During the years when Social Security was running large annual surpluses, no one talked about the short-run finances of the system.  It is difficult not to suspect, therefore, that the sudden focus on the meaningless short-term numbers is an opportunistic response by Social Security's foes to grab hold of anything that can be cast as bad news.

Even if those who are suddenly focused on the short-term numbers are acting in good faith, however, they are simply missing the point.  The only thing that matters with regard to Social Security's fiscal health -- the only thing that has ever mattered in this respect -- is whether Social Security will be able to pay its promised benefits in the long run.  On that question, nothing has changed since last year's good news (which I described in a FindLaw column last Spring).

Social Security's Long-Term Picture: Small or Nonexistent Financing Challenges

For decades, policy-makers have known that the difficult issue facing Social Security relates to the aging of the Baby Boomers.  As that generation, typically identified as those Americans born between 1946 and 1964, inevitably ages into its retirement years, there will be relatively more retirees receiving retirement benefits than workers paying taxes to support those benefits.

What is often forgotten, however, is that future workers are going to be much more productive than today's workers. This is because of improvements in technology -- knowledge and machines -- that will continue to accumulate over the coming decades.  Even small annual improvements in workers' productivity accumulate substantially, with even the most pessimistic forecasts showing inflation-adjusted living standards more than doubling over the next seventy-five years.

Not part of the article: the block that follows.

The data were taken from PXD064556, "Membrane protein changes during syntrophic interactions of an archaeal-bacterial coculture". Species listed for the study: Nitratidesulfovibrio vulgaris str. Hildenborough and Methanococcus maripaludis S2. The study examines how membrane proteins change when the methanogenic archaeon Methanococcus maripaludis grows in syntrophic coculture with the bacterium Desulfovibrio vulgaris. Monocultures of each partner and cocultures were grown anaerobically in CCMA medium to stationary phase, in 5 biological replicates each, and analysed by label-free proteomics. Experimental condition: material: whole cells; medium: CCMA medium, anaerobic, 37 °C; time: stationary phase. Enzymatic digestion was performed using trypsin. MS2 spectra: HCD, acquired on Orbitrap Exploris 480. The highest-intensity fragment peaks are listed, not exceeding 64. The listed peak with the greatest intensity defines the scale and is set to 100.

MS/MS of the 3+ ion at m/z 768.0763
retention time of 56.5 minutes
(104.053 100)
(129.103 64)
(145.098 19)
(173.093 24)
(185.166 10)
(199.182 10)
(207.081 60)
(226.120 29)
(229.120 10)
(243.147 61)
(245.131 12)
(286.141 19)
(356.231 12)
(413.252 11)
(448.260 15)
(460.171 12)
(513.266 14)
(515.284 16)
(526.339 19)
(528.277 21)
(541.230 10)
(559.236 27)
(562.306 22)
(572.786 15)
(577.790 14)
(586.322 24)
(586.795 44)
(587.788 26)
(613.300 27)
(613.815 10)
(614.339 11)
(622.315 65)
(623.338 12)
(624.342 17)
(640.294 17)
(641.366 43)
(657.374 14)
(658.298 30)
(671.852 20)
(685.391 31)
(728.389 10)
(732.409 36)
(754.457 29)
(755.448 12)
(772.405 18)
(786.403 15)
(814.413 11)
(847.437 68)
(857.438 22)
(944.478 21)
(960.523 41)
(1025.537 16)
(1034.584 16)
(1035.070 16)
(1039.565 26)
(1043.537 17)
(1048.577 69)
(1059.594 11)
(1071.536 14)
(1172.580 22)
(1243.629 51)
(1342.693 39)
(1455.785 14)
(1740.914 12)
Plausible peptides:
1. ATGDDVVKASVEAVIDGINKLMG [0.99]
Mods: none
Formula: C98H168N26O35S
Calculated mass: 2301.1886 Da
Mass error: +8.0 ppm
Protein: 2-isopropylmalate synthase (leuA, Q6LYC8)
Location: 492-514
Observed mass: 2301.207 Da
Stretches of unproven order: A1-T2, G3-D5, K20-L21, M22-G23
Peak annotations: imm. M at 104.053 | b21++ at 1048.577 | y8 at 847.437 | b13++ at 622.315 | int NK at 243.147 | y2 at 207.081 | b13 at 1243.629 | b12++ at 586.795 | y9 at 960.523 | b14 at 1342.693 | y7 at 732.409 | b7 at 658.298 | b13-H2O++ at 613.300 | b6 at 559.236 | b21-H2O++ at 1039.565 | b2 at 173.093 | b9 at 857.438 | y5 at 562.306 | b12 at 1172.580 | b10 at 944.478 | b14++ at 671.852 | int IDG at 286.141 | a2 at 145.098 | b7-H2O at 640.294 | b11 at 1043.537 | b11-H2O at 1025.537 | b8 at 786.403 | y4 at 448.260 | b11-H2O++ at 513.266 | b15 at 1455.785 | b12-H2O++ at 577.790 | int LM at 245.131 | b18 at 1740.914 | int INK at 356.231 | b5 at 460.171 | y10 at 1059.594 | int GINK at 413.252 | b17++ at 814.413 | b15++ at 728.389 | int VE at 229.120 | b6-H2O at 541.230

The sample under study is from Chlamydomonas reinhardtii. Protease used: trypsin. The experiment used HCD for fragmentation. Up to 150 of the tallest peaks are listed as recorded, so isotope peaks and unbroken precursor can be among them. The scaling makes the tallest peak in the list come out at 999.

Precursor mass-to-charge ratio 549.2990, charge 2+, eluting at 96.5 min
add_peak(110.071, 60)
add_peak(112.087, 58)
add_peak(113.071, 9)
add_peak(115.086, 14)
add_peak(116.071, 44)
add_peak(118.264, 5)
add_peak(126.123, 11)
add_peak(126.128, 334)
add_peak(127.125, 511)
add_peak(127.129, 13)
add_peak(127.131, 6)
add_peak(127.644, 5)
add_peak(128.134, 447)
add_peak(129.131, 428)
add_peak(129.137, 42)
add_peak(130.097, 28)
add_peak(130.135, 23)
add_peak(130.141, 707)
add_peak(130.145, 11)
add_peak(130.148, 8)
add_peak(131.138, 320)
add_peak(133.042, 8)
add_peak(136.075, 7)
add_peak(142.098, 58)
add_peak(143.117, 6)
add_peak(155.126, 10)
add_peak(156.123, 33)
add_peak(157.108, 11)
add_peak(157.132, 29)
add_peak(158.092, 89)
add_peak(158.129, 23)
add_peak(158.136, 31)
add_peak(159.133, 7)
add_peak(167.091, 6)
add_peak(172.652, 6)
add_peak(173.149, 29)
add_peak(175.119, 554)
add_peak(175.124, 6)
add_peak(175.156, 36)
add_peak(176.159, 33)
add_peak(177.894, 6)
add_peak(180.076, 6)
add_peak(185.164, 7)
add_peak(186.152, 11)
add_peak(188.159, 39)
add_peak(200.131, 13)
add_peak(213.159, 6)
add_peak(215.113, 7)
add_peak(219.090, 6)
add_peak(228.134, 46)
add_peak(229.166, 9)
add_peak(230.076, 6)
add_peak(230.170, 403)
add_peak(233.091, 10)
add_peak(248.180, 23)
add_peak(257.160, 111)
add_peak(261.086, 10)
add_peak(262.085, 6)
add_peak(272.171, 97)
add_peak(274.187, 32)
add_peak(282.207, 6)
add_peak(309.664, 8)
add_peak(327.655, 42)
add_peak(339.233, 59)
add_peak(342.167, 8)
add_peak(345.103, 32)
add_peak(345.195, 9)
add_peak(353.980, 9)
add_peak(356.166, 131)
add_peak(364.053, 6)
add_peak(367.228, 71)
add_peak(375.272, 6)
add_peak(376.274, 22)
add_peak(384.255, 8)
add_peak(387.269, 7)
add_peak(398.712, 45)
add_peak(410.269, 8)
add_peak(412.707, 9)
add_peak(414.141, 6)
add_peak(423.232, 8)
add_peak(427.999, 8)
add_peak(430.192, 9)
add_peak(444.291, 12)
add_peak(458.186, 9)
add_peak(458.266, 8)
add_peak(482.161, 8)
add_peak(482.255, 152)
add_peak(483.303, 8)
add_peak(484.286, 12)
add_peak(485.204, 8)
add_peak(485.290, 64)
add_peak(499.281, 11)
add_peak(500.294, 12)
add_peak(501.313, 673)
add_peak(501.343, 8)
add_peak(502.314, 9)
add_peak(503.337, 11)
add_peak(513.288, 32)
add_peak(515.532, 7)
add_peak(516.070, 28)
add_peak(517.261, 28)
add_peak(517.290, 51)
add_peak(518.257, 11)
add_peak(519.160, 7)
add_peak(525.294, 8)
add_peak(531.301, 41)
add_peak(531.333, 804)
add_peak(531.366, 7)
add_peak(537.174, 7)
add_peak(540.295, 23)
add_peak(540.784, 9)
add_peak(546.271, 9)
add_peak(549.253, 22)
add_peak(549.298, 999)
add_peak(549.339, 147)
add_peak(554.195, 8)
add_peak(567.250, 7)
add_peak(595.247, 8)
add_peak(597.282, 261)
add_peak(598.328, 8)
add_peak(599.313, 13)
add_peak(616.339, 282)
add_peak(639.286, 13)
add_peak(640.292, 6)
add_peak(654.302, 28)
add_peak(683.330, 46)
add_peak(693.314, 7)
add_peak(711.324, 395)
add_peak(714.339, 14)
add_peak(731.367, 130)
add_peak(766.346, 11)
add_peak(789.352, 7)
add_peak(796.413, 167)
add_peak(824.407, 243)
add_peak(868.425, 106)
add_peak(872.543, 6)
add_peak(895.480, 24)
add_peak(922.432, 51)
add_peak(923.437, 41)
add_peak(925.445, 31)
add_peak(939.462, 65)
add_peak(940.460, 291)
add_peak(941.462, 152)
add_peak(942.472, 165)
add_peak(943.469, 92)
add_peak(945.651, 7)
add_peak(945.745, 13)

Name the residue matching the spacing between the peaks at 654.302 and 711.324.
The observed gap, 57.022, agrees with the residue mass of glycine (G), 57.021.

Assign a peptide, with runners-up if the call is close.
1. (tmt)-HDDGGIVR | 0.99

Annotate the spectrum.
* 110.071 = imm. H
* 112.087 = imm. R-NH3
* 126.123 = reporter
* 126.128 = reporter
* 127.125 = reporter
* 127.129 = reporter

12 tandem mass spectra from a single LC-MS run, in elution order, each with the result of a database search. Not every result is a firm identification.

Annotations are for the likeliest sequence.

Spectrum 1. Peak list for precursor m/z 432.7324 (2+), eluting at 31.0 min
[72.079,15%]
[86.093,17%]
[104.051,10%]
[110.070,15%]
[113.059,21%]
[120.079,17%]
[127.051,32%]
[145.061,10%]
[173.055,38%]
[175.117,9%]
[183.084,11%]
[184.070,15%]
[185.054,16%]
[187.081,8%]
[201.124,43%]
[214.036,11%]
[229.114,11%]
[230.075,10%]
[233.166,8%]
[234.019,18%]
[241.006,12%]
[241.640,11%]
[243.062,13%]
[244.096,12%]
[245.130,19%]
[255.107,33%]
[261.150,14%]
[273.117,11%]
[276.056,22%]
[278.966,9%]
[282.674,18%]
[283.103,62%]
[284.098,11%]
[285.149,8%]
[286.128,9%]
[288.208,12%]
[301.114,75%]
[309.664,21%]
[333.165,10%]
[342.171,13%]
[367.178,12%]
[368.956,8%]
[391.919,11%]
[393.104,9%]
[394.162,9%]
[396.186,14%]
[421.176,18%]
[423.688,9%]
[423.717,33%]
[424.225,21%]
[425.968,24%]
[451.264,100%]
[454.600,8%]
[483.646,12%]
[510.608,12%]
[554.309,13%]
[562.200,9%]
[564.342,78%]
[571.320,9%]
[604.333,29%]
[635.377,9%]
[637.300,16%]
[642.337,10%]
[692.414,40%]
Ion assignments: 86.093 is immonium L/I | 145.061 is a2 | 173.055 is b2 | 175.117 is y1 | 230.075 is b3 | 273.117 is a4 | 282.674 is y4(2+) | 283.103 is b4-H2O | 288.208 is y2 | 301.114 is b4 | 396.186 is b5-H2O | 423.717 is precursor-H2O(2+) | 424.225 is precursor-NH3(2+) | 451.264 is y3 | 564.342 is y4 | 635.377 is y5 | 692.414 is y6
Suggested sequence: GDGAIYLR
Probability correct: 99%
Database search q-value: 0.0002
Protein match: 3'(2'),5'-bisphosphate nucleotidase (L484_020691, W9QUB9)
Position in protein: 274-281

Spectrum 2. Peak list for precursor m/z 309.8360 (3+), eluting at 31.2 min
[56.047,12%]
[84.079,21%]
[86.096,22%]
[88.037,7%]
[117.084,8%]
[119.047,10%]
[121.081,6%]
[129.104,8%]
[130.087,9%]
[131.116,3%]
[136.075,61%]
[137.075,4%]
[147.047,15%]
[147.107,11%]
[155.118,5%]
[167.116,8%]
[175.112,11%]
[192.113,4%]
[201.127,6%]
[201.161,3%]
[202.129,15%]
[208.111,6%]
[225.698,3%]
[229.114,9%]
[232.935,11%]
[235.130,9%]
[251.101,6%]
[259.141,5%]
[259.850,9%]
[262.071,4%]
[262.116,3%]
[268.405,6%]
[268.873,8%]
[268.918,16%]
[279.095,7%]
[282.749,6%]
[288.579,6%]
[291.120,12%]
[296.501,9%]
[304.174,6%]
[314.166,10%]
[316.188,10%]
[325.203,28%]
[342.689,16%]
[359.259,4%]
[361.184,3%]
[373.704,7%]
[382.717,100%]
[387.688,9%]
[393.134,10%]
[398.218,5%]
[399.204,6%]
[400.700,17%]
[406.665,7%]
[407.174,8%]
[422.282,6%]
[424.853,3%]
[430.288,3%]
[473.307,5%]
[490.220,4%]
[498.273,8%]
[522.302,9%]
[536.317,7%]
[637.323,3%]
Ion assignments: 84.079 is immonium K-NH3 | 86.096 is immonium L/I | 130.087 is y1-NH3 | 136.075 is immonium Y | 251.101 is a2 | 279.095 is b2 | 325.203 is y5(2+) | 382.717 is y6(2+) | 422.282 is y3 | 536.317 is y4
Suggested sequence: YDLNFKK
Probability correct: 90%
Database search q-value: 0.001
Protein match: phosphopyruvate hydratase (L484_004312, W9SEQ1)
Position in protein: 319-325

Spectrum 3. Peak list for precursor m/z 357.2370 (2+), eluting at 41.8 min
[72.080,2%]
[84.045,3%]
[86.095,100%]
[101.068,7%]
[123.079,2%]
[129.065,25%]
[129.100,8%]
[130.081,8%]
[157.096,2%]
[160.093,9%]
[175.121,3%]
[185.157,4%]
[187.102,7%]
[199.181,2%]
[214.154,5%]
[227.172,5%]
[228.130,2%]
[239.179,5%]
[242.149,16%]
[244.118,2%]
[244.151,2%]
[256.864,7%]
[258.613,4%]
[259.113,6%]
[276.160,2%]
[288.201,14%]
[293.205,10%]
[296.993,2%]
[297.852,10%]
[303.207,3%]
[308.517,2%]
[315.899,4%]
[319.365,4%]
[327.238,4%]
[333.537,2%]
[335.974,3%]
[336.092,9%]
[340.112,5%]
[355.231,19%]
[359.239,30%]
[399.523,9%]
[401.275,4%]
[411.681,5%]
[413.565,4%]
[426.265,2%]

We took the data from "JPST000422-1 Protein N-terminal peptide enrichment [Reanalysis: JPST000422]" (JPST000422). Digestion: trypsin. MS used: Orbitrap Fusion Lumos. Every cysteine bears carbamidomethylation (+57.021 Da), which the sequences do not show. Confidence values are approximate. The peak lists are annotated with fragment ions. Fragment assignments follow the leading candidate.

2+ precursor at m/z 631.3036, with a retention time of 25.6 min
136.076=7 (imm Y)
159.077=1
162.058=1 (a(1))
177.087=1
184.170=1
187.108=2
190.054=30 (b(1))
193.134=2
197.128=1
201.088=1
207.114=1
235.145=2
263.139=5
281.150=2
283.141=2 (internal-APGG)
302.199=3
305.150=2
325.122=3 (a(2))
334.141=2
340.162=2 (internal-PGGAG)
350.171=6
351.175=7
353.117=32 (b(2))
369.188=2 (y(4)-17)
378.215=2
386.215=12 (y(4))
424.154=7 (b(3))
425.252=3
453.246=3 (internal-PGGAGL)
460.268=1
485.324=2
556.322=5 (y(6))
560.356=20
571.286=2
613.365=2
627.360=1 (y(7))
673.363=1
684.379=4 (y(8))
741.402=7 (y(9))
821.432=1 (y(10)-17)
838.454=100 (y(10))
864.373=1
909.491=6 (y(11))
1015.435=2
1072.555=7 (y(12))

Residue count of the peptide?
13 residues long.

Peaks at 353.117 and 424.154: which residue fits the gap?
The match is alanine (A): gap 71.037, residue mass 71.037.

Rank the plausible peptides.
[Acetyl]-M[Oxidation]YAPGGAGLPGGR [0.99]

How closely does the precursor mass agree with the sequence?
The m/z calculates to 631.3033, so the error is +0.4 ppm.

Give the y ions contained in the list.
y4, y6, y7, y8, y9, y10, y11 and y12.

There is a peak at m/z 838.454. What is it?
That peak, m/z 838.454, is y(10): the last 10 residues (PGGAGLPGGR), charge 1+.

These improvements in technology mean that, several decades from now, it will be possible for fewer workers to support both themselves and their elders.  As the Trustees' annual report itself continues to show (buried in the statistical minutiae), the increases in long-term living standards will be more than enough to make everyone -- workers and retirees alike -- much wealthier than they are today.

The headlines, however, focus each year on the "exhaustion date" of the Social Security trust fund.   As was the case last year, this year the trust fund is forecast to become depleted in 2037.  That does not, however, mean that Social Security, as one Republican Senate candidate put it in a recent interview, "isn't going to be around in 27 years."  Last year, the Trustees forecast that revenues collected from 2037 forward would cover 76% of scheduled benefits.  This year, that forecast has improved, showing that 78% of scheduled benefits will be payable after 2037.  While this is a small difference, that the long-term news has improved at all, despite the country's continuing economic pain, is remarkable.

Even more important, news reports fail to point out that a cut in benefits of that magnitude would still leave Social Security's recipients in 2038 and thereafter receiving higher benefits, in terms of buying power, than today's retirees receive.  It is difficult, therefore, to paint a credible long-term picture of a crisis affecting Social Security.

Three Alternative Forecasts of Social Security's Long-Term Finances

Moreover, few people realize just how contingent these long-term forecasts are.  The Trustees continue to provide three scenarios for Social Security's long-term finances, labeling them "high-cost," "intermediate," and "low-cost."  Only the intermediate estimates are generally discussed in news articles about Social Security.  Yet, while the focus on the middle path might be intuitively appealing, it is misleading.